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The Nation

Prescription-Drug Abuse Soars; Youth at Forefront

Painkillers and teenagers figure prominently in a crisis that crowds emergency rooms. An official worries about misuse stigmatizing legitimate use.

January 17, 2003|Aparna Kumar | Times Staff Writer

WASHINGTON — A record 36 million Americans, an increasing number of them young, have at one time misused prescription drugs recreationally, according to a government study released Thursday.

Of the 11 million people estimated to have used prescription drugs non-medically in 2001 alone, nearly half were younger than 25, according to a national household survey conducted by the government's Substance Abuse and Mental Health Services Administration. Nearly 3 million adolescents ages 12 to 17 used prescription drugs for recreational purposes or other nonmedical reasons at least once, according to the annual survey.

The findings highlight a burgeoning public health crisis -- the use of highly addictive but commonly prescribed painkillers, tranquilizers, stimulants and sedatives for nonmedical purposes -- that is spreading most rapidly among youth.

The number of Americans using prescription painkillers for the first time jumped from 400,000 in 1984 to more than 2 million in 2000, the survey showed. The estimates were based on questionnaires given to 69,000 people 12 years and older by the agency, which is part of the Department of Health and Human Services. "People perceive a prescription drug as safer, cleaner and healthier than heroin or other illicit drugs," said Dr. H. Westley Clark, a director at the substance abuse agency.

To battle that misperception, the Department of Health and Human Services is launching television, radio and print ads and brochures aimed at teenagers, warning that even a single pill can lead to a dangerous addiction or even death. One of the taglines warns, "The buzz takes your breath away."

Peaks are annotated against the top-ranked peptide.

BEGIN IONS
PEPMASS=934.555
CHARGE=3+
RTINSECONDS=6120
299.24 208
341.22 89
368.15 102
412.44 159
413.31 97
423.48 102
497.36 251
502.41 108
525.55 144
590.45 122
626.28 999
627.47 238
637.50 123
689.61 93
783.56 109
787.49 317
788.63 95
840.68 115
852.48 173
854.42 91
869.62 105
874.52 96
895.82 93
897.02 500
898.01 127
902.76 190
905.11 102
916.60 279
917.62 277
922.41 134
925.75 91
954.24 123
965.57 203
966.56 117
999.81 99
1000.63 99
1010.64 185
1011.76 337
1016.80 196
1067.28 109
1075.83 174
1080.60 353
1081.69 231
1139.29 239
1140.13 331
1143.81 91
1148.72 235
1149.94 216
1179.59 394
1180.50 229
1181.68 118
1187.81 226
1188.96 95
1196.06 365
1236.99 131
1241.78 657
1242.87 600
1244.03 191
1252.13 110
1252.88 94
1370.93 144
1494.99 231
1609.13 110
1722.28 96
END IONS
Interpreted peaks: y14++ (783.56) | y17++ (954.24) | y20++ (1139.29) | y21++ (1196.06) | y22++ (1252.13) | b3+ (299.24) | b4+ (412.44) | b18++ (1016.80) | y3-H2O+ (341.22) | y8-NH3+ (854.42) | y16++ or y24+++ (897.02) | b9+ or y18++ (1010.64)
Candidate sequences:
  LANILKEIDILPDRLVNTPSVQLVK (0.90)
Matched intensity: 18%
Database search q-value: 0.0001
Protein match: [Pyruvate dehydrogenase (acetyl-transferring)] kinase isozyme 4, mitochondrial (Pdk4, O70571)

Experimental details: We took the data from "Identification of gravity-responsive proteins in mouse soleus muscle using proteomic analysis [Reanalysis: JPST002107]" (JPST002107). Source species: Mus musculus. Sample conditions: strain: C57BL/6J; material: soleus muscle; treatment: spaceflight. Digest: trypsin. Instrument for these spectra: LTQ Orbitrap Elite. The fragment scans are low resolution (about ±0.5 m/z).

In contrast with other strategies employed in its war on drugs, the U.S. government is stressing awareness and prevention of the problem over punishment.

"If prevention fails, then treatment becomes critical," Clark said.

Emergency room visits related to the abuse of painkillers more than doubled from 1994 to 2001, from 41,687 to 90,232, according to a separate survey by the Drug Abuse Warning Network, a public health system within HHS that monitors drug-related medical emergencies.

The painkillers most commonly cited for abuse were hydrocodone, oxycodone and methadone. The name-brand drug Vicodin contains hydrocodone; Percocet contains oxycodone; and methadone is a legal substitute for heroin.

Among teenagers and young adults, prescription painkillers were the most often abused, according to government research. Besides Vicodin and Percocet, name-brand versions of these drugs include OxyContin, Percodan, Demerol and Darvon.

Among young adults, whites were more likely to have misused prescription drugs than Latinos, blacks or Asians. Teenage girls were more likely than boys to have abused the drugs, but for those 18 and older, the opposite was true.

At a news conference Thursday, Kyle Moores, 19, of Manassas, Va., described his struggle to overcome an addiction to oxycodone, which he used to buy from a classmate.

"It put me in a zombie mode for a year and a half," he said. "Personally I don't think it should be prescribed because of how addictive it is."

But Clark stressed a different point -- that prescription drugs are safe and effective when used correctly under a physician's care.

"The misuse of prescription [drugs] can have tragic consequences, the first of which is to stigmatize the legitimate use of medications," he said. "The most important thing to keep in mind is that these medications have a legitimate therapeutic purpose."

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